‘We’ve already seen that these AI systems can already exceed the diagnostic capabilities of most of our physicians. For instance, I recall reading an articleabout a study by Houston Methodist to detect breast cancer from mammogram imagery and the computer is already 30 times better at it than most doctors, and 99% accurate. The whole goal is to use AI so things aren’t missed and detected earlier.’
A collective knowledge
‘We learn from our experience, but AI learns from the experience of all the doctors available – it’s surpassing anything we could hope to do. A doctor can see thousands of images in their career but the AI, in the first few days of its existence, might see millions.’
Sounds like a no-brainer, right? ‘It’s expensive to create these sorts of technologies but the benefit is unbelievable. When you consider the cost and the time it takes to train a medical expert… this knowledge isn’t locked into one person’s head. If you’ve built it, it’s available to everyone in the world. That means you could take an MRI machine to a small village in China or a remote part of Africa and take the imagery and have the world’s best diagnostic capabilities do the analysing. That would be impossible in today’s world.
‘Healthcare is notoriously slow at adopting changes but, to be fair, we are talking about people’s lives… We’ve built these systems that are pretty good but now we’re testing them – they need to be validated, but I think we’ll see these kinds of innovations start to take place in five years’ time. But it will be 10 to 20 years before it becomes truly mainstream and day-to-day.’
Let me Google that symptom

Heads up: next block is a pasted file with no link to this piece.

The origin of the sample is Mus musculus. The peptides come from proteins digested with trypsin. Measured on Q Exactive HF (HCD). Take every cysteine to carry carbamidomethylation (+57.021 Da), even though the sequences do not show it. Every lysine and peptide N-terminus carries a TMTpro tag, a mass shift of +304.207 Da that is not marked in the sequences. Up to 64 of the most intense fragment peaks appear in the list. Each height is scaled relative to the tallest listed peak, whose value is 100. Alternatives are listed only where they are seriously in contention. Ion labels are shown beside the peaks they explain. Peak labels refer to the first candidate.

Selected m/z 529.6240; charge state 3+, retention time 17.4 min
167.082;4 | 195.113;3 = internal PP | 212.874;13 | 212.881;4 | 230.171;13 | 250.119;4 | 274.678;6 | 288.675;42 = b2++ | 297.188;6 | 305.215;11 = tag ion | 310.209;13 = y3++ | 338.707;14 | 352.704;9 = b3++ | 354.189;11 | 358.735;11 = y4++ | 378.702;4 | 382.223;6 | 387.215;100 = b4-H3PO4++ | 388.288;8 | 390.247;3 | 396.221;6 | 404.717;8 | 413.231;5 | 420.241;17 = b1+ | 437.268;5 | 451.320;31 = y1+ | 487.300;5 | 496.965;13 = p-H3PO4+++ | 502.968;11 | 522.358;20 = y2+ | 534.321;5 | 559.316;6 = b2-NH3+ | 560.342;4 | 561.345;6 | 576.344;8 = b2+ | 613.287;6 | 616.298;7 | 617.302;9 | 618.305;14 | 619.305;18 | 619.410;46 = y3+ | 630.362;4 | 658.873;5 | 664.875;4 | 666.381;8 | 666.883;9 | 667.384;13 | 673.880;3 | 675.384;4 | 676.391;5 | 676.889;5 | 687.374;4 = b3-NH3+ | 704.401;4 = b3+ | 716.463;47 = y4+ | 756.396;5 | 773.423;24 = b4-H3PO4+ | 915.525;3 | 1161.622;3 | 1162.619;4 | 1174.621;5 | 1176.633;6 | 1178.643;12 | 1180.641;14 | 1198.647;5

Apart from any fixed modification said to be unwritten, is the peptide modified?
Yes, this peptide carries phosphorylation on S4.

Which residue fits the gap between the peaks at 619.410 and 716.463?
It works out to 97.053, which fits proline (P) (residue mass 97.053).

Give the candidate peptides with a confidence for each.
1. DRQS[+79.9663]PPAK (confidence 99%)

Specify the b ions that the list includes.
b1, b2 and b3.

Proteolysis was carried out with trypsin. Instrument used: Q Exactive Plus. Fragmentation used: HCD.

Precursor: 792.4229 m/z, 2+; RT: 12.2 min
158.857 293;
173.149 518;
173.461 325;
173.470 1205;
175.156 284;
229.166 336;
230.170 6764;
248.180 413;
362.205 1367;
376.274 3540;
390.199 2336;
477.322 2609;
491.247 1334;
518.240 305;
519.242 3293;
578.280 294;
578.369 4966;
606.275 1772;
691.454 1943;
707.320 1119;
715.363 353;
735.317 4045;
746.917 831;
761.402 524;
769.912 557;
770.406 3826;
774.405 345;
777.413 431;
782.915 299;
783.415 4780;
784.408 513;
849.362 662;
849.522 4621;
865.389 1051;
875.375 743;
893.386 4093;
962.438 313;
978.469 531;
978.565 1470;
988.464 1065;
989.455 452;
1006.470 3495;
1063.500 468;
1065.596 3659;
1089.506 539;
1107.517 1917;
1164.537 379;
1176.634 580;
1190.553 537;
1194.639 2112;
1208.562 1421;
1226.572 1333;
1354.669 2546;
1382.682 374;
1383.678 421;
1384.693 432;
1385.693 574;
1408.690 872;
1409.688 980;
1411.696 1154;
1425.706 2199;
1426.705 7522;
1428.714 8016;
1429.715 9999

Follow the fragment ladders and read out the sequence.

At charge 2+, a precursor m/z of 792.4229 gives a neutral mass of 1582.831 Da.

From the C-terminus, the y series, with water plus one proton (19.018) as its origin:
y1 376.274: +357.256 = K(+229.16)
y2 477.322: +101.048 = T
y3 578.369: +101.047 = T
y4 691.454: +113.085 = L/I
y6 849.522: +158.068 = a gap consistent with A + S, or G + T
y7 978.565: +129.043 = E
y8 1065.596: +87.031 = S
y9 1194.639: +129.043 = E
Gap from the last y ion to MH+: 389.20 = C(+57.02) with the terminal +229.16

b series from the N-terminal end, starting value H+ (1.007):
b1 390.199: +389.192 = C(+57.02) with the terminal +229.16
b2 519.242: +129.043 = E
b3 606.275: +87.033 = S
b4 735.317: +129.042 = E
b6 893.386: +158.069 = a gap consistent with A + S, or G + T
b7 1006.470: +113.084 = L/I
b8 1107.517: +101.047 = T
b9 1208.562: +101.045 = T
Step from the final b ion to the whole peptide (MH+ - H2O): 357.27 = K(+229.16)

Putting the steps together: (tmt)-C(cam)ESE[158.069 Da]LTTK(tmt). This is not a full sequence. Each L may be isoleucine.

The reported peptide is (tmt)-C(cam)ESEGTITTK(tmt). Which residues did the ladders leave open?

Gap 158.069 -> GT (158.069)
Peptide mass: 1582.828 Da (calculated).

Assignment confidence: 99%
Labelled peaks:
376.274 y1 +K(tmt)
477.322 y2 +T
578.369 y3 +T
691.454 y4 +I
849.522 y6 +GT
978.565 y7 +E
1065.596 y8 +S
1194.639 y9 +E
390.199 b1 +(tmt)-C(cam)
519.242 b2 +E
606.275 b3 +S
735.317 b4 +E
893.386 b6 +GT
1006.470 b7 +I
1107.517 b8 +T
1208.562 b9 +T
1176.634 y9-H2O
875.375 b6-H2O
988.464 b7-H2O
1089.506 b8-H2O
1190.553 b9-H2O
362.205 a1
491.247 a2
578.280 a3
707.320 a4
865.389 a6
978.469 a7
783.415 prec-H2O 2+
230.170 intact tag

‘Any time something goes wrong and you feel ill, you go to Google and the inevitable answer is that you’re going to die,’ Abbas laughs. ‘It’s untrained so you end up with the worst possible answer – even if you’ve only got a hangnail, you’re going to die. We all do it – and by the time you go and see the doctor you’re asking insane questions.’ Not only is it frightening but it’s a waste of time. Abbas has something much better in mind.
‘Why can’t we ask basic questions of a system that’s the equivalent of a GP – you can train it to look for certain patterns and key information that would give much better answers or, at the very minimum, it could say “you probably should go to a doctor.” Or if you’ve got the symptoms of a cold, you could be told to stay home, take it easy and have some soup and don’t go to the doctor’s office and make other people ill.
‘However, I see this as being more challenging, as you would run into the question of medical liability. In remote parts of the world where people are bypassing landlines and going straight to mobile, it would be great for them to be able to text to ask if it’s worth making a huge journey to see a doctor. That would democratise access to basic healthcare.
A symbiotic future
When we replace specialists with software, then we have a much more scaleable health system. In 10 years time I would be equal parts surprised and disappointed if, when you went to the doctor, you were not utilising some form of AI to help with diagnosis. If my doctor could submit blood tests or scans to an AI system while talking to me and then discuss the suggestions with me, I’d feel a lot more comfortable that we would naturally all get a better quality of care.’
Technology always comes in waves and surprises us by how quickly it can do things. As humans we’re terrible at recognising exponential patterns – so they can sneak up on us very quickly. Simple things we take for granted now (we all walk round with a very powerful computer in our pockets that have lots of diagnostic capabilities) when you combine that with software smart systems and we could be literally five years away from a healthcare revolution that we can’t see in front of our own faces,’ he suggests.
‘When all these things come together, we can only imagine what we might be able to do with it and I don’t think it’s as far away as we might think. You can be very optimistic about all this – I try to temper it as much as I can but I’m very excited about the possibilities.’